Early Monday, a 7.8 magnitude earthquake struck southern Turkey and northern Syria, killing over 640 people and destroying buildings. The earthquake triggered a search for survivors in the rubble of cities and towns throughout the region. It is expected that the death toll will rise.
Residents in both countries were awakened several hours before dawn by the quake and rushed outside into the cold, rain, and snow. Several buildings in nearby cities were destroyed.
Under the rubble of destroyed buildings, rescue workers and residents searched for survivors in multiple cities across both countries.
Witnesses in the Turkish city of Adana reported hearing one person calling for help from beneath the rubble of a building.
“I don’t have the strength to carry on,” the person reportedly said.
Cranes and rescue teams worked through a pile of pancaked concrete floors that used to be an apartment building in Diyarbakir.
In Syria, the quake destroyed opposition-held areas crowded with approximately 4 million people displaced from other parts of the country due to the country’s ongoing civil war. Many people live in deplorable conditions with inadequate health care.
According to Muheeb Qaddour, a local doctor, at least 11 people were killed in the town of Atmeh, and many more were buried under the rubble.
“We fear that the deaths are in the hundreds,” Qaddour said of the rebel-held northwest. “We are under extreme pressure.”
The earthquake was felt as far away as Cairo. It was roughly 60 miles from the Syrian border. According to Turkish authorities, at least 20 aftershocks occurred hours after the initial quake, with the strongest measuring a magnitude of 6.6.
Turkish President Recep Tayyip Erdogan announced on Twitter that search and rescue teams had been dispatched to the affected areas.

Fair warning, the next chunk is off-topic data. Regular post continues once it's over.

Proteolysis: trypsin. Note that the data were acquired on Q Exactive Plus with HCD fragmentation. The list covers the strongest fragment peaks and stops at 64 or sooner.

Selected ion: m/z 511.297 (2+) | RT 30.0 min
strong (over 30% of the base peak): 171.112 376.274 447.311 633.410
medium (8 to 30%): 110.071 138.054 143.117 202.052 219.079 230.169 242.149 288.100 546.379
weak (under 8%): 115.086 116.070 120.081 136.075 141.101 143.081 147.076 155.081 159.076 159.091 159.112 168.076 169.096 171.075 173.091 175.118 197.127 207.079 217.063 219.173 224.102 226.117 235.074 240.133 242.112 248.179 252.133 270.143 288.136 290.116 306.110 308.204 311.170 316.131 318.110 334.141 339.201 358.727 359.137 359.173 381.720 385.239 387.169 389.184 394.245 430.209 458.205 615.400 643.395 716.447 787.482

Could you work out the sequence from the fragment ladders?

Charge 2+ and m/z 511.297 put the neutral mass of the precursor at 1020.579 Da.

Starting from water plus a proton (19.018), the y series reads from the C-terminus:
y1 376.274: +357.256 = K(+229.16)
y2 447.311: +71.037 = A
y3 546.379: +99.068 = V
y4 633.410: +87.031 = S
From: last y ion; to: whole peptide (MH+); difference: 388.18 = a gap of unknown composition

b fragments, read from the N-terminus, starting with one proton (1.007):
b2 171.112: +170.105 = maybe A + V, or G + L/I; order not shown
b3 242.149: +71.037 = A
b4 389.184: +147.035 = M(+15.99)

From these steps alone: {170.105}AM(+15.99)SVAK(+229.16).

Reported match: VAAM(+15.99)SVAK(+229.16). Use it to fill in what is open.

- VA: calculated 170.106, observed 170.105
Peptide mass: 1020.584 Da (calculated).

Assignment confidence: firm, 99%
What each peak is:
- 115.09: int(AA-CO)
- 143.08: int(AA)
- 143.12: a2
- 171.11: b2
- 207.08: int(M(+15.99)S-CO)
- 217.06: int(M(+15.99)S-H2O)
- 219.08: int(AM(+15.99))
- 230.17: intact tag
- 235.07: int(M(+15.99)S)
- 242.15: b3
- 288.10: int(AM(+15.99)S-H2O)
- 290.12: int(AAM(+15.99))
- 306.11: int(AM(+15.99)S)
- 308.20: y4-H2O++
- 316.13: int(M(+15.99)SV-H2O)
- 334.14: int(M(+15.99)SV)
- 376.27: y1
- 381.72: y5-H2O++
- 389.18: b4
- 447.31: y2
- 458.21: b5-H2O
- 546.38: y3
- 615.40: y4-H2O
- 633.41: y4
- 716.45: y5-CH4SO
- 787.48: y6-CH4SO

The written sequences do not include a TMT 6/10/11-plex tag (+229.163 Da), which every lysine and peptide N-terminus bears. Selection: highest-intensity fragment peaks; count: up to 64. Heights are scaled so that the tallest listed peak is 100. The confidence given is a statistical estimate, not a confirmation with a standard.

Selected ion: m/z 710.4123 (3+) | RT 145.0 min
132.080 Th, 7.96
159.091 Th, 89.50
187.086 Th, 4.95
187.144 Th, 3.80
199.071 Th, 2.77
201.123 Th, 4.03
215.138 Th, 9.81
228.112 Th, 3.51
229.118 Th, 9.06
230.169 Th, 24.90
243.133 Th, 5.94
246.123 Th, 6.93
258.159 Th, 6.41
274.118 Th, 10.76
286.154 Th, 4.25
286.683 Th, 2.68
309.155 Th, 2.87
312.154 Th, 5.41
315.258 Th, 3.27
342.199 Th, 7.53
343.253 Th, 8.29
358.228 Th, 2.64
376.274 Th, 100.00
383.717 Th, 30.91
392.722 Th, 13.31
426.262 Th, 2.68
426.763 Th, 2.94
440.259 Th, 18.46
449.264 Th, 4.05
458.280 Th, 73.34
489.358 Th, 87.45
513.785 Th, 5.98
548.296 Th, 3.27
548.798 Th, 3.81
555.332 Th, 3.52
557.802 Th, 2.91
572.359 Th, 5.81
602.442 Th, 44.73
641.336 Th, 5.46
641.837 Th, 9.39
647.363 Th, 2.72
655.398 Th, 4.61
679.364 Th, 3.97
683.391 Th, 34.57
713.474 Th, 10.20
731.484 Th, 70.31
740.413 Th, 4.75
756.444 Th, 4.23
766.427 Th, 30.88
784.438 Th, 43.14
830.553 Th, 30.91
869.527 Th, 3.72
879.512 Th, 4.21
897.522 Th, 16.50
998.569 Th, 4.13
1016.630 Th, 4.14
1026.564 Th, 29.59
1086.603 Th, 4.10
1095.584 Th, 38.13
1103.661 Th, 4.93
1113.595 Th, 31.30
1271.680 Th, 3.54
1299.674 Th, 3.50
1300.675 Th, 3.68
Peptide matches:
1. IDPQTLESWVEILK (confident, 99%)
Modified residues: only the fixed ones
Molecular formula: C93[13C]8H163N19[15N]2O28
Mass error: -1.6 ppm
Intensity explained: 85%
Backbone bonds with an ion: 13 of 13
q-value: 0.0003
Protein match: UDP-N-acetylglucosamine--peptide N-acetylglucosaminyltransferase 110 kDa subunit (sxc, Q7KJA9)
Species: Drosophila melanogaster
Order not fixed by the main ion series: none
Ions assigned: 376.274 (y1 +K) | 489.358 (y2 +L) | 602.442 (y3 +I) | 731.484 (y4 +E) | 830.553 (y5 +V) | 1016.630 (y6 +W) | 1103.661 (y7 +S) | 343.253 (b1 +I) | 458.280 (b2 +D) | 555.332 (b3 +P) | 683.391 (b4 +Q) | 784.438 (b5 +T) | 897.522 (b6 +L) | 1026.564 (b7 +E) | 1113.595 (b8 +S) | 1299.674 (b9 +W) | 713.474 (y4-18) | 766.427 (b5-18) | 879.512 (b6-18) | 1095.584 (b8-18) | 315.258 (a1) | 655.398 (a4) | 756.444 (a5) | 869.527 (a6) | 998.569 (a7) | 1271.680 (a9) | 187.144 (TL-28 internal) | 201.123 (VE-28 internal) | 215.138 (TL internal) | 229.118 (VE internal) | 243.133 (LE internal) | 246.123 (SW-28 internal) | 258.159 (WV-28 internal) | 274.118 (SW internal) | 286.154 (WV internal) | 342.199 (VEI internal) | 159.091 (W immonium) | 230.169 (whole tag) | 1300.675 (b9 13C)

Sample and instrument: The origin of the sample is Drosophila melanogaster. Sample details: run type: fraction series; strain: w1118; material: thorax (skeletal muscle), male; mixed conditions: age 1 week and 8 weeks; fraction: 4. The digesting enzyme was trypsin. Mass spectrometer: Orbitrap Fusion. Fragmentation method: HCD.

He wrote, “We hope that we will get through this disaster together as soon as possible and with the least damage.”
At least 76 people were killed and 440 were injured in seven Turkish provinces, according to Turkey’s Disaster and Emergency Management Agency.
According to Syrian state media, the death toll in government-held areas of Syria has risen to 237, with at least 630 injured. According to reports, at least 47 people were killed in rebel-held areas.
Authorities in Turkey urged residents not to drive on the roads, citing traffic jams caused by people attempting to flee the damaged areas, which hampered rescue efforts.
Mosques throughout the region have opened as shelters for people who are unable to return to damaged homes due to freezing temperatures.
In northwest Syria, the opposition’s Syrian Civil Defense described the situation as “disastrous,” with entire buildings collapsing and people trapped beneath the rubble. People were advised to evacuate buildings and congregate in open areas by civil defence.
The quake was centred about 20 miles from Gaziantep, according to the US Geological Survey. It was 11 miles deep in the centre.
The earthquake awoke residents in Lebanon as well, shaking buildings for about 40 seconds. Many Beirut residents fled their homes, taking to the streets or driving away from the buildings.
This article has been updated at 15:54. The number of people found dead was updated from 640 to 1500 people.